Negligence is the breach of a legal duty of care owed to one person by another which results in damage being caused to that person. Clinical negligence (often called medical negligence) is concerned with claims against doctors and other healthcare professionals and their employers. In order to succeed in a claim for negligence, the claimant needs to prove that:
- The doctor or other healthcare professional owed a duty to take care of the claimant and not cause injury.
- There was a breach of that duty to take care.
- That breach of duty has caused harm to the claimant.
- Damage or other losses have resulted from that harm.
- These four elements will be analysed in turn.
Duty of care
Breach of duty
It is necessary to show that whatever the doctor did or did not do fell below the standard of a reasonably competent doctor in that particular field of medicine. The test of whether a doctor breached the duty of care owed to a patient is whether he or she has failed to meet the standard of a reasonable body of other practitioners also skilled in that field. This is known as the “Bolam test”.
In addition to proving that the doctor has failed to meet the relevant standard of care, the claimant also has to establish that this failure either directly caused the injuries alleged or significantly contributed to them. This element of the claim is very often difficult to demonstrate; it may be easy to prove that the doctor did something wrong but this failure cannot be shown to have caused the patient’s injuries.
A claimant who is able to prove breach of duty and causation then needs to establish that he or she has suffered damage for which a claim can be made. Damage includes physical injury and psychiatric injury, as well as financial loss such as loss of earnings and future healthcare provision. Psychiatric injury is the legal term used by the court. It must be a recognised psychiatric injury, such as post-traumatic stress disorder (nervous shock), anxiety disorder or adjustment disorder. Grief or emotional upset are not injuries for which damages can be awarded.
Burden of proof
The burden of proving negligence is on the claimant
Limitation of Actions: time limits for bringing a clinical negligence claim
The time limit for bringing legal proceedings for clinical negligence resulting in physical or psychiatric injury is three years, although this can be extended under certain exceptional circumstances. The time runs from the date of the negligence or from the date that the injured person has knowledge of certain factors which make up the claim. These are set out in the Limitation Act 1980. The three-year limit does not apply in specific circumstances. For children, time starts to run from their eighteenth birthday. For those unable to administer their affairs by reason of mental disorder or lack of capacity, time does not begin to run until they regain capacity. In addition, the court has a general discretion to allow a claim to proceed even if the time limit has expired, although it will only do this if there are good reasons for the delay.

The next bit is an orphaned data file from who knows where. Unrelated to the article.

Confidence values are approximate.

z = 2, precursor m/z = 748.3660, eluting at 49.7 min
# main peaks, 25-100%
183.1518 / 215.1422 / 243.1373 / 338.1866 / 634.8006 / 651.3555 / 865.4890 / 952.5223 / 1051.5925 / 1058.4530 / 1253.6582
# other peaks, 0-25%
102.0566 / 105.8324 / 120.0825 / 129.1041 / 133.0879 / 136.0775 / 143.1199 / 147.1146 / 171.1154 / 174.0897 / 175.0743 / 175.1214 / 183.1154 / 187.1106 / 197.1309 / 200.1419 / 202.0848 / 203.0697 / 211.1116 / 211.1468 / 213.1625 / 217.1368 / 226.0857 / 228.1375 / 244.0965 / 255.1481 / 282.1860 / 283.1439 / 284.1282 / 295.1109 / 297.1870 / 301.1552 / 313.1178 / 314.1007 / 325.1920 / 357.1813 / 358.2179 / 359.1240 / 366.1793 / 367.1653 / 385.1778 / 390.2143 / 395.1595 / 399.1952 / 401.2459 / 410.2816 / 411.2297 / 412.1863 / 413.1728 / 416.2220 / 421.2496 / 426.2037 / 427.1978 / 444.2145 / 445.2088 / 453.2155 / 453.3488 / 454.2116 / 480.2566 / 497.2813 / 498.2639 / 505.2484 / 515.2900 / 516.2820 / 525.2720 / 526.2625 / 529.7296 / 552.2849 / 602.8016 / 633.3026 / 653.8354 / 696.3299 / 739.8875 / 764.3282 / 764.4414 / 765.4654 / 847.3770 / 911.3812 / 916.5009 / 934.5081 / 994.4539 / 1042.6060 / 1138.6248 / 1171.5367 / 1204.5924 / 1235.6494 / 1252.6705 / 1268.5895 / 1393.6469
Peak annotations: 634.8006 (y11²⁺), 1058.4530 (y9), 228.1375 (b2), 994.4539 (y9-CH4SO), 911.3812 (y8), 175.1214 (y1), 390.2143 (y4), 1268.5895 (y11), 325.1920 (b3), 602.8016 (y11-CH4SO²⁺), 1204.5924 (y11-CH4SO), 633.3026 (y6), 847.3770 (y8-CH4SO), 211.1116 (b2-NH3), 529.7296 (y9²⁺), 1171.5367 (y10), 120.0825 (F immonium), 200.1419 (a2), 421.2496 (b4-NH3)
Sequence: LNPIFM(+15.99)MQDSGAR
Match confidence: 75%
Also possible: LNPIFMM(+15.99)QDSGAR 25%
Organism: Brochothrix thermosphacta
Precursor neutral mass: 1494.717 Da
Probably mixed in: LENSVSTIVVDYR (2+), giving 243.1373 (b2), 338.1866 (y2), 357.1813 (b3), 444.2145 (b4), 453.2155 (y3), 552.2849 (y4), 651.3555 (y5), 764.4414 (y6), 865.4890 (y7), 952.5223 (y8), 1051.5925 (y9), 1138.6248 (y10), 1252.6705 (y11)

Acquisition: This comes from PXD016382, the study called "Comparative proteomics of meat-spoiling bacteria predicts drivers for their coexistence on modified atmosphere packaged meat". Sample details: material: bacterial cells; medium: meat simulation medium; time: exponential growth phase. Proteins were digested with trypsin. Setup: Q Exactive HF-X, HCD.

Liability of hospitals and doctors
Doctors and other healthcare professionals may be liable directly for their own negligent treatment. In addition, their employers, usually NHS Trusts, Clinical Commissioning Groups or private hospitals, may be “vicariously” liable for the negligence of their staff.
A GP is liable for his or her own acts, for the acts of his or her employees and, arguably, for anyone else s/he employs to look after patients such as nurses. The General Medical Council requires that all doctors have adequate insurance cover.
If the negligent healthcare professional was a health service employee, such as a hospital doctor, then it would be the Health Trust that would be liable. If a claim is successful it will be the hospital that pays the damages. Doctors, nurses and other health care staff in the NHS are covered by the NHS Indemnity, which means their employer is responsible for any clinical negligence claims
Hospitals may also be directly liable where, for example, they have failed to adequately supervise or train their doctors and nurses or where hygiene standards have not been maintained properly.
A clinic or private hospital will take out its own insurance. It will employ staff such as doctors, nurses and administrative staff. The medical staff using the facilities of the clinic will be independent contractors, and therefore, any claim should be against them as individuals. In almost all cases it will be the individual doctor that is sued. As stated above, insurance will be required by the relevant professional organisation. Before legal proceedings are started a letter of claim setting out the allegations of negligence and the damages suffered needs to be sent to the potential defendants in accordance with the court procedure rules.
The Complaints Procedure
There are slight differences in the complaints procedure depending upon whether the medical malpractice you suffered took place via the NHS or a private practice. In both cases, your legal right to seek compensation is the same, but the NHS has a rigid complaints procedure in place, whereas private facilities may vary from place to place. Looking into the facts of your case and intricacies involved therein the Solicitor expertising in medical negligence shall guide you in the entire claim procedure process.